Carew was condemned as a matter of course. At his trial on 14 Feb 1539 Carew was indicted on the following counts: that knowing Exeter was a traitor he had ‘falsely abetted’ him; that he had had ‘conversation with him about the change of the world’; and that they had exchanged letters which they afterwards burned. The evidence seems to have been very slight and Chapuys may well have been right to construe Carew's arrest as part of a campaign to deprive the Princess of her friends. Carew was beheaded on Tower Hill on 8 Mar 1539, where according to Hall, he made a godly confession, both of his folly and superstitious faith, giving God most hearty thanks that ever he came in the prison of the Tower, where he first savoured the life and sweetness of God's most holy word, meaning the Bible in English, which there he read by the means of one Thomas Phelips then keeper of that prison. Another contemporary noted that as he was led to the block ‘he exhorted all to study the evangelical books as he had fallen by hatred of the Gospel’. His head and body were buried in the Tower chapel. He was included in the Act of Attainder (31 Hen. VIII, c.15) passed during the third session of the Parliament of 1539, and if he was allowed to make a will it does not seem to have survived. His widow was granted some of his property in Aug 1539. In the second session of the Parliament of 1547 a private Act (2 and 3 Edw. VI, no.42) was passed for the restitution in blood of Carew's son Francis and in 1554 Queen Mary restored him to his inheritance, part of which had been granted by Edward VI to Lord Darcy; the restitution of all the property except Bletchingley was completed in two further stages.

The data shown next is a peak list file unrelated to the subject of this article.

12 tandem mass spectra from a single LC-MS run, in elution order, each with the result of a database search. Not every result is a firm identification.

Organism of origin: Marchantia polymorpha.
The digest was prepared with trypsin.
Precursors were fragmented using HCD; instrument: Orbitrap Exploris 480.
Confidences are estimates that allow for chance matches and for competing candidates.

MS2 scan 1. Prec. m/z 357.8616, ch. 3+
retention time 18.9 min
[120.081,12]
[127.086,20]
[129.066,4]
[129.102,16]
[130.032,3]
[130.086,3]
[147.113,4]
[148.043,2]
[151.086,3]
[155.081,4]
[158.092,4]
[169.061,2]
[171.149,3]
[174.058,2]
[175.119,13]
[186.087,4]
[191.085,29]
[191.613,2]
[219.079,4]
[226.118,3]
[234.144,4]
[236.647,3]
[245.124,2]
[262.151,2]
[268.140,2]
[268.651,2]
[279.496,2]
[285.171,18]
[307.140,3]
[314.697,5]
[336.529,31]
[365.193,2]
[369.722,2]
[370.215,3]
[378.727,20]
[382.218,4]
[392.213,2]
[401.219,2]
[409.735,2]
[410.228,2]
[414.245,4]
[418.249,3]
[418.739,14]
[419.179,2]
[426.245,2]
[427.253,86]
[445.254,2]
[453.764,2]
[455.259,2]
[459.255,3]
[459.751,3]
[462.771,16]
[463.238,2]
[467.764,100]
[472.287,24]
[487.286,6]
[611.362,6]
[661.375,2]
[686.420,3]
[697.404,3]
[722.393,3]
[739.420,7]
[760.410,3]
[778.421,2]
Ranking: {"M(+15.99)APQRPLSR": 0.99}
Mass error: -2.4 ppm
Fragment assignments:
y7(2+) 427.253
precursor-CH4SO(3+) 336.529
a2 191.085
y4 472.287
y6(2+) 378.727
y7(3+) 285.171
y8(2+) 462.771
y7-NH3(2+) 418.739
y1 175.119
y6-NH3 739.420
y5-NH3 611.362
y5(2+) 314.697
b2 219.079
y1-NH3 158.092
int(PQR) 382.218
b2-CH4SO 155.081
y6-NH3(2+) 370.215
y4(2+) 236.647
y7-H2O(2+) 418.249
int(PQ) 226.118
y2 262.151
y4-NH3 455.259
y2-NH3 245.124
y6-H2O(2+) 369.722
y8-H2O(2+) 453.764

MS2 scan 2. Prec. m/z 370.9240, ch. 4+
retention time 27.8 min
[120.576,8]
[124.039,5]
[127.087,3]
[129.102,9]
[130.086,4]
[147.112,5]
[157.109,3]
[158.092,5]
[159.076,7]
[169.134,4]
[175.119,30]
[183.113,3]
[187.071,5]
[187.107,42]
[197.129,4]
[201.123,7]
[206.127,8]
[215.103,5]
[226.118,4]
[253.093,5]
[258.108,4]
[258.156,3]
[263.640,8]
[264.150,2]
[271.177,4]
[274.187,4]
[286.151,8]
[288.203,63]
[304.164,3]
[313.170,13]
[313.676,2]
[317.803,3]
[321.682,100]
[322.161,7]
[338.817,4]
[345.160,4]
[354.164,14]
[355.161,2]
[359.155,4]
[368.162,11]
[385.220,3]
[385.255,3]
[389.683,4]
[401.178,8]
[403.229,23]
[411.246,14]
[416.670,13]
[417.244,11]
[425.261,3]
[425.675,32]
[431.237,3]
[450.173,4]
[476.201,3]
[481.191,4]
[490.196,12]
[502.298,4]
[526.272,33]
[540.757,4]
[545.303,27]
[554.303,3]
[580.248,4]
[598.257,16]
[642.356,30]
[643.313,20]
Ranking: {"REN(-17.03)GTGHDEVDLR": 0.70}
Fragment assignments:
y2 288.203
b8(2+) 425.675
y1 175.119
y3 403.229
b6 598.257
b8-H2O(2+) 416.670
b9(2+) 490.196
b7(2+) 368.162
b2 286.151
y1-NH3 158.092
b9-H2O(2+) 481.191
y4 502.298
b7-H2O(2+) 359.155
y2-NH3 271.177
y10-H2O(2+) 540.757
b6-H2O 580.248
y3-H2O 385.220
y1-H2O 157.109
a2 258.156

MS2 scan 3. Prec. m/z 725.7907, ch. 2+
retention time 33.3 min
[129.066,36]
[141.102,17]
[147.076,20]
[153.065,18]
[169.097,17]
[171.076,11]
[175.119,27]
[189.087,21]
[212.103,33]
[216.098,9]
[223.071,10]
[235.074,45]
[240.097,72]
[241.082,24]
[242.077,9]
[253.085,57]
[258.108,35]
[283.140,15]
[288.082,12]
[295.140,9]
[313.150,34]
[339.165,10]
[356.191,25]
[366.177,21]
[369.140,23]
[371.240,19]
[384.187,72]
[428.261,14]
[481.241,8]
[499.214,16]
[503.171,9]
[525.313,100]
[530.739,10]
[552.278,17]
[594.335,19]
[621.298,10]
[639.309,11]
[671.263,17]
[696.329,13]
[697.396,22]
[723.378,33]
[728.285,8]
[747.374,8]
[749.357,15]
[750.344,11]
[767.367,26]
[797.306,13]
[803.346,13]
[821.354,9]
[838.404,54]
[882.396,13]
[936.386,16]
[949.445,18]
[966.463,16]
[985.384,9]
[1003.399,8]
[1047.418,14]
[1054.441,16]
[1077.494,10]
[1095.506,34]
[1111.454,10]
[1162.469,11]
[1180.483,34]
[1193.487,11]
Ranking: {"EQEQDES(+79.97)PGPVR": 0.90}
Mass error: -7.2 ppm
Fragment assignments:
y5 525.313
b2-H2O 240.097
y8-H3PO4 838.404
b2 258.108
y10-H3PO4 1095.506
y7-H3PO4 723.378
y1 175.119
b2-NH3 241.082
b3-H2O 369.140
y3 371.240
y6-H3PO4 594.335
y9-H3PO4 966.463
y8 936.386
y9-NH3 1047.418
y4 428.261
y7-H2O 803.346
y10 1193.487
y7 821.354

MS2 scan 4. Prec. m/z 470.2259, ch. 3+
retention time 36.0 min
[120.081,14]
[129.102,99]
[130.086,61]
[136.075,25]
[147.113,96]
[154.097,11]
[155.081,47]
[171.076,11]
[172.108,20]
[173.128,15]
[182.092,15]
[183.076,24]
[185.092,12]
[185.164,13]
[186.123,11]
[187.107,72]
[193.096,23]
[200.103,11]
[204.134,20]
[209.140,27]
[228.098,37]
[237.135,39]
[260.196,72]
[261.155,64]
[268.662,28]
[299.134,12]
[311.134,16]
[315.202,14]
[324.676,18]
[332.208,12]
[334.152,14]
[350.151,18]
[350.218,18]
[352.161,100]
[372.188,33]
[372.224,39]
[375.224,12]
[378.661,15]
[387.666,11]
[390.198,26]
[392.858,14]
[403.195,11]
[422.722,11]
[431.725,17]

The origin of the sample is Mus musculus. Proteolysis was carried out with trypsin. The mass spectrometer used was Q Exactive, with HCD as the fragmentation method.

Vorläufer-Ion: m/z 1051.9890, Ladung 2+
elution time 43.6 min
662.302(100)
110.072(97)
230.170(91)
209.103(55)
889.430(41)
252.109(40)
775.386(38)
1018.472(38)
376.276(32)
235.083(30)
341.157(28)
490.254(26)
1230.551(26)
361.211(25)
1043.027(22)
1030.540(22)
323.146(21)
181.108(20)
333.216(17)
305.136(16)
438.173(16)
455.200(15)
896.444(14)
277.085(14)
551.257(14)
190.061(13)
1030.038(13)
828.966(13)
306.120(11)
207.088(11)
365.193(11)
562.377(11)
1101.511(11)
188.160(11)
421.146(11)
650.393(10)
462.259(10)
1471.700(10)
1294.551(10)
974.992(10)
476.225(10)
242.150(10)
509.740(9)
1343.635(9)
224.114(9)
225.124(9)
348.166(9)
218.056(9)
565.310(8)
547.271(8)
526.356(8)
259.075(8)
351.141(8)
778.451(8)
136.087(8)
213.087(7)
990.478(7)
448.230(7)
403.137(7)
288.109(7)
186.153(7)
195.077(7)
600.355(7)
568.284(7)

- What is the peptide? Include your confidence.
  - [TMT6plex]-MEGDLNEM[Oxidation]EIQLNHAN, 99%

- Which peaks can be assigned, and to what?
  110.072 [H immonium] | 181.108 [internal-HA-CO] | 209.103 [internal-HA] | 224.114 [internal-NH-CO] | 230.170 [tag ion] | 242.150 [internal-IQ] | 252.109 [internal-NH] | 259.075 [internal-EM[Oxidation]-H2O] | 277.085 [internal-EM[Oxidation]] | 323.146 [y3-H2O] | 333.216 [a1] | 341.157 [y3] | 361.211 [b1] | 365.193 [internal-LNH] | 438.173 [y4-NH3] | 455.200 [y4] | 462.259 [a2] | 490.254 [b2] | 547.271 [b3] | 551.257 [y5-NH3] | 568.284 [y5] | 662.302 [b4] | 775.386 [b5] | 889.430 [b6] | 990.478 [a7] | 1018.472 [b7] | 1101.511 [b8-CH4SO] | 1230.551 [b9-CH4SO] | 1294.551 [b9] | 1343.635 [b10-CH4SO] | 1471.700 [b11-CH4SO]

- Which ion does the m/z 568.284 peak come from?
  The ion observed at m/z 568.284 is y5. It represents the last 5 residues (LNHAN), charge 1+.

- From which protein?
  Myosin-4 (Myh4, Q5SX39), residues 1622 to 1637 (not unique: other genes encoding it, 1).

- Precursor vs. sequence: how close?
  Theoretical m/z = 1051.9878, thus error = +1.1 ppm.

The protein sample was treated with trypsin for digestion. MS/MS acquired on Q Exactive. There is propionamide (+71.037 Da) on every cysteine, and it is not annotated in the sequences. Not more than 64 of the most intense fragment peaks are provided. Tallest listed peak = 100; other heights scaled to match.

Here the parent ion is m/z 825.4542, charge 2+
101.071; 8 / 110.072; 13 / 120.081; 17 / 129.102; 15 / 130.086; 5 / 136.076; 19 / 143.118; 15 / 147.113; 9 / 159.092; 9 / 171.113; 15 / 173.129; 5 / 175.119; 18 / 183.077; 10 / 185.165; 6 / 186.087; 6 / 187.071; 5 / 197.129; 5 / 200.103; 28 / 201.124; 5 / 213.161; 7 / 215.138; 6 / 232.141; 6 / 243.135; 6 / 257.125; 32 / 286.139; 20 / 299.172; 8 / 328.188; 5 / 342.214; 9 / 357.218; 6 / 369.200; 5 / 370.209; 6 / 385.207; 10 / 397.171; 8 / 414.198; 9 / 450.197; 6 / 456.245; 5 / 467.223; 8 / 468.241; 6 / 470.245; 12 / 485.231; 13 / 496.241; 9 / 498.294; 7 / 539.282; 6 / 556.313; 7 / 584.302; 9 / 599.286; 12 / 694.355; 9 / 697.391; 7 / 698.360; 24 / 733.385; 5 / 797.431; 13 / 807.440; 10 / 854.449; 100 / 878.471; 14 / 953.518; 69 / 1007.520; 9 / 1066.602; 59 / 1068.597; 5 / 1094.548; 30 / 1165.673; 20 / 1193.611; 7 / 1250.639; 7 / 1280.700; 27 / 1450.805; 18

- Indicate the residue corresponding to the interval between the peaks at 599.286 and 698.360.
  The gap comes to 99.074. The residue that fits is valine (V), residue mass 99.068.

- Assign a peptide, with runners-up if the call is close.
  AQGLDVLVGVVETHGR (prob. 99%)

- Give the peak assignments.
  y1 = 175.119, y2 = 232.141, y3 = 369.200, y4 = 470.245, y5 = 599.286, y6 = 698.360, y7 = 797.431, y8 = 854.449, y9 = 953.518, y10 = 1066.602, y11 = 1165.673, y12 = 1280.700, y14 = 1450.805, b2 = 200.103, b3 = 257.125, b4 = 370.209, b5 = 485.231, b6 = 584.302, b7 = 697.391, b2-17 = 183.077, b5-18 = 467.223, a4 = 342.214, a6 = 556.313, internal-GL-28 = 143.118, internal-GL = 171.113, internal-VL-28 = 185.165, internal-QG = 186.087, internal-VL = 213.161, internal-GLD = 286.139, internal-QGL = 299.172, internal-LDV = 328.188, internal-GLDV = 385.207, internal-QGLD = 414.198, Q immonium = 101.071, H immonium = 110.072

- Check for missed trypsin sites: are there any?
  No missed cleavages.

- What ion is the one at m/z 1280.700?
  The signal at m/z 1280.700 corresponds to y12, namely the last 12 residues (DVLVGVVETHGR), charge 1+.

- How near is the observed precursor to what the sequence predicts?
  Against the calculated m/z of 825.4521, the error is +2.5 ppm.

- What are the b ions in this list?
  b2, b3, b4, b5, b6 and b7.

His friendship with the King had yielded Carew many lands, pensions and offices: in 1527 his lands had been assessed for subsidy at £400, the third highest figure among the King's household servants. The inheritance to which he succeeded in 1520 was itself considerable, including the manors of Bandon, Beddington and Norbury, valued at £112 a year. His first grant of property in 1514 consisted of six manors in East Sussex. His second large acquisition came after the Duke of Buckingham's attainder, when in Jul 1522 the King granted him Buckingham's manor of Bletchingley. In 1528 a patent was drafted for the grant to Carew of the constableship of Warwick castle and other important offices in Warwickshire, but this does not seem to have been issued. Having obtained in Feb 1533 a lease during the lifetime of Catalina de Aragon of the Surrey manors of Banstead and Walton-on-the-Hill, part of her dowry, Carew added to this four months later the reversion of these and other properties of the Queen. His religious conservatism did not inhibit him from making handsome gains of dissolved monastic lands in Surrey, including the manors of Coulsdon, Epsom, Horley and Sutton with their rectories and advowsons. He also owned property in Lincolnshire, Northamptonshire, Northumberland and Kent.

He was buried in the church of St. Botolph, Aldersgate, in the same tomb in which his wife Elizabeth, his daughter Mary, and her husband, Sir Arthur Darcy, were afterwards interred.